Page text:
Fancy building your ideal home? If you want to buy land and build your house on it, you could get a Help to Build Equity Loan from the government with no interest for 5 years and very low interest thereafter.

There are other loans and schemes available - for example, for disabled people or older people, or members of the Armed Forces - so it’s worth looking to see what might be available for your circumstances.

What should you look for in a home in 2024?

As many of us have continued to work from home to some degree or other, properties in villages and towns further afield, away from major cities, have improved in popularity. Homeowners who don’t have to commute every day prefer the fresher air and sense of community that is more abundant in semi-rural areas.

Gardens and off street parking are always desirable, perhaps now more than ever as people spend more time at home than before the pandemic.

A building in the garden that can be used as an office space or summer house to relax in (or perhaps in which to house a hot tub) is a really useful addition to a property. Keep an eye out for houses that have these, or space for these. You’d only need planning permission for a summer house if it were to cover more than half the garden, or if it is over a certain height.

Also check the energy efficiency rating of any home you’re considering buying. Is there loft and wall insulation? Are the windows double- or triple-glazed? Can you close off the rooms so that you can (if needed) only heat the ones you’re using, or is it all open plan?

Can self storage help with moving house in 2024?

When you’ve found the right house to buy, self storage could help with the logistics of moving day, and it can be really useful for the weeks and months after you’ve bought your new home. 

Moving is an expensive process, and cutting down on removals costs can help. Before you get a quote for moving all your belongings to your new home, you could rent a self storage unit for the belongings you don’t need to take with you on moving day. When you’re settled in your new home, you can sort through everything in your self storage unit and decide what you want to bring into your new home and what you’d prefer to recycle, sell or donate.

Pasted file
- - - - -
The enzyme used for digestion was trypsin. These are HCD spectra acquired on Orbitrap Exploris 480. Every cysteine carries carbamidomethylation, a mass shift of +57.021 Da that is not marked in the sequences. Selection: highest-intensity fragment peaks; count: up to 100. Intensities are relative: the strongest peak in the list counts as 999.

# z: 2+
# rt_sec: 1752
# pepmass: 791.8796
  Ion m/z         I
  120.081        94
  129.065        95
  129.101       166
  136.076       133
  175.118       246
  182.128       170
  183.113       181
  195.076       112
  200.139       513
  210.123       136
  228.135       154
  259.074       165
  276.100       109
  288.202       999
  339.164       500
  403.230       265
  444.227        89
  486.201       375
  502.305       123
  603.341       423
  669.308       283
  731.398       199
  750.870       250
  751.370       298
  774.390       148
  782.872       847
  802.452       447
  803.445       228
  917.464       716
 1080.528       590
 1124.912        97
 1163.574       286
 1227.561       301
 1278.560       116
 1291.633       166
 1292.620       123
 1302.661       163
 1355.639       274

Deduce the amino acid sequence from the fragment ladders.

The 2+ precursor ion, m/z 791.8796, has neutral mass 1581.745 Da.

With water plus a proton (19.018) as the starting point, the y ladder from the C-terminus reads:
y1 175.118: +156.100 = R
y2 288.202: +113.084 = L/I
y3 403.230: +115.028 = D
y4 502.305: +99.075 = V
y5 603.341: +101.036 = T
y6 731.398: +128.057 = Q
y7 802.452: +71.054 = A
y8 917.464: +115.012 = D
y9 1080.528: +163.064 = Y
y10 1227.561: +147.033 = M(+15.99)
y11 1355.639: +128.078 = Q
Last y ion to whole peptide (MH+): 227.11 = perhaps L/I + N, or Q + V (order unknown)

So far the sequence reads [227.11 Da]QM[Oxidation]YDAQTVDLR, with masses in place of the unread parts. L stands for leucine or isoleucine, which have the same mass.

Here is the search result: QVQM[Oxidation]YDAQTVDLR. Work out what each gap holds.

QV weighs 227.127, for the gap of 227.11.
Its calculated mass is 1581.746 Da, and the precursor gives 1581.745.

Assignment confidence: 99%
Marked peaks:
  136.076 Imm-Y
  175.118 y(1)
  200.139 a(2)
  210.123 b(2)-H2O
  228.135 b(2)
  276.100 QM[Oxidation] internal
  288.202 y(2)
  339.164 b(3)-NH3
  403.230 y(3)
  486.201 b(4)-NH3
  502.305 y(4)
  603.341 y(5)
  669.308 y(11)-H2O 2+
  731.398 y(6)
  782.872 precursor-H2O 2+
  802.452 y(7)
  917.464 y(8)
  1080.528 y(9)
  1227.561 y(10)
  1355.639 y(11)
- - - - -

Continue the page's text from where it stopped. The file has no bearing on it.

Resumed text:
If you’re also selling a house, it can be difficult to time everything so that the sale and purchase go through on the same day. Last-minute difficulties can cause huge problems and delays. 

Having a self storage unit lined up as a Plan B can bring you some peace of mind. If your house is going to sell before your new house is ready, you could move your belongings into your storage unit and rent a room or stay with friends and family until your new home is ready for you to move into. 

If your new home needs redecorating or renovating, keeping most of your belongings in a self storage unit will keep them safe, clean and - most importantly - out of the way until the work is done.

If you’re downsizing, you could put any excess belongings into a self storage unit to give you time to consider what to do with them in the long term. If you’re moving in with a new partner and have duplicate belongings, a self storage unit is a great place to keep everything safe, clean and dry until you’ve decided what you’re keeping in your new home, and what can be sold or donated to charity.

Our friendly team is available to chat if you’d like some tailored information or advice on whether self storage can help with your house move. We can provide no-obligation quotes, help you to work out what size of unit would suit your needs, and point you to your closest storage facility.